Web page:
You see, the 1.6-litre CPS is the sort of motor that requires “spanking” to get the best out of it, coming alive in the higher regions of the tacho. This isn’t a bad thing in itself, and there’s a certain pleasure to be had in coaxing out the performance, but an MPV isn’t the best vehicle for such histrionics. It is the lack of low end torque that gave rise to the impression of the Exora being “underpowered”.
110 km/h is done at a relaxed 2,400 rpm; toggling the trip computer is a hassle
Enter the turbocharged CFE. With peak torque of 205 Nm coming into play at 2,000 rpm and staying there all the way to 4,000 rpm, the previously lethargic approach has been banished for good. Combined with the instantaneous rise in revs brought by the CVT, the Bold is quick off the line and response is good. The CFE isn’t as smooth revving as the 1.6L Prince engine found in Peugeots and MINIs, but it’s not particularly coarse as well, so all’s good.
Usual CVT rules apply, so when one’s in a hurry, there’s a lot of groan and moan from the engine. But there’s a Stepped Automatic Transmission (SAT) button that causes the ‘box to emulate a six-speed conventional torque converter AT. Press it and you do feel the revs fall back “for the next gear” but the “gearchanges” are blunt and slow.
With SAT activated, the CVT will try to emulate a torque converter auto ‘box
We first encountered the AT mimicking CVT in the facelifted Corolla Altis, and Toyota’s rendition remains more convincing. Otherwise, the Punch CVT works decently enough, even if it falls short of Nissan’s CVTs for cohesiveness. Personally, I’m not a fan of CVT, but Proton picked it for efficiency, and you can’t argue with that.
There is another function that eluded most of us journos, the “L” function. Pushing the lever down from D to L is sort of like activating a “Sport Mode”, where the revs rise by about 1,000 rpm with the same throttle opening, giving more sense of urgency along with some added noise. However, I found the physical shift action from D to L a little sticky. Small matter, that.
Drive wise, the Exora rides well despite the wheel upsize to 16 inches. It showed a steady high speed highway ride and good composure on the poorly surfaced B roads that made up a big portion of our route to Tanjung Jara on the East Coast. Unlike some rivals, there’s no hopping around at the rear, and even the few big potholes we hit met with adequate damping.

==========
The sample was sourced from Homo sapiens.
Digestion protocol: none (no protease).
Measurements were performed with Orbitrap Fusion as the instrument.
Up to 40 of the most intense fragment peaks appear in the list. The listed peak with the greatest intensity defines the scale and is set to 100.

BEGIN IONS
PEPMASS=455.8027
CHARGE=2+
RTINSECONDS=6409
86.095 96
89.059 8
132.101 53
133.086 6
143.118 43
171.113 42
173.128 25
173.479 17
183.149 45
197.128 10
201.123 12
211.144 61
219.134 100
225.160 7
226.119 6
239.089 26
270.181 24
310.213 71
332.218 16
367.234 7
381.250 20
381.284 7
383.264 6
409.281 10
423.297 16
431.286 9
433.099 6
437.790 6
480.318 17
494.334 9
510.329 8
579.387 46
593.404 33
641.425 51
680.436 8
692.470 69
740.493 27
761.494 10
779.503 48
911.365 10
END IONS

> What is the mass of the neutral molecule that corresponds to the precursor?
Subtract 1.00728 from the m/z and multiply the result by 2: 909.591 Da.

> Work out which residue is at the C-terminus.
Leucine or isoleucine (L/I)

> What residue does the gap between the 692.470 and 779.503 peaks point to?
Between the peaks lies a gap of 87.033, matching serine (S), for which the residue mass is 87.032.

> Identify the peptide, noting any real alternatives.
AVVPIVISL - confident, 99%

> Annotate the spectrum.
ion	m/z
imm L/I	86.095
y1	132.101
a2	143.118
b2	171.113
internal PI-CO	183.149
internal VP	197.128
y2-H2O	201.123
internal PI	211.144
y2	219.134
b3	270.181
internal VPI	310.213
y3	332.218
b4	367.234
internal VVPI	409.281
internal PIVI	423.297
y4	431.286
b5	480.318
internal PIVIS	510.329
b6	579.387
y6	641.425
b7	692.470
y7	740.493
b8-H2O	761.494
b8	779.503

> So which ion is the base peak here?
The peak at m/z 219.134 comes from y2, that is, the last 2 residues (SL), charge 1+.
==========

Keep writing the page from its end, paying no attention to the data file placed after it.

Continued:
Steering precision and feel were a little short of Proton’s usual standards, but just about acceptable for an MPV. However, they could have done better than the GT Radial Champiro tyres on our test car. A tyre swap will be a good investment.
From the driver’s seat, the view out is superb, thanks to the generous glass areas (passengers will enjoy this too) and the new reverse camera with rear view camera display is very useful. I also liked the feel of the chunky leather wrapped steering wheel and the individual fold down arm rest for the front seats.
One inconvenience is the process of jogging the info (range, average FC, etc) on the trip computer. There’s just a single button, so you press it till “ODO” shows on the right display, before doing a long press to switch data on the left display. Quite hard to fully concentrate on the road ahead when doing this.
As a middle row passenger, I was thankful for my personal air con vent (rear section fan speed is independently controlled) and the ability to catch a movie (I didn’t), but felt that the bench was a little short and flat.
With the addition of a turbocharged engine and more kit, it’s easier to forget that the Exora Bold is not a rival to the Mazda 5, Honda Stream, Peugeot 5008 and gang, but an RM80k MPV that fights cars like the Toyota Avanza and Nissan Grand Livina. The Proton is a more sophisticated and well rounded product than those two – it drives better, has a lot more go, has more space and more kit. If a foreign badge is not a must have, this is the best MPV below RM100k one can buy in Malaysia.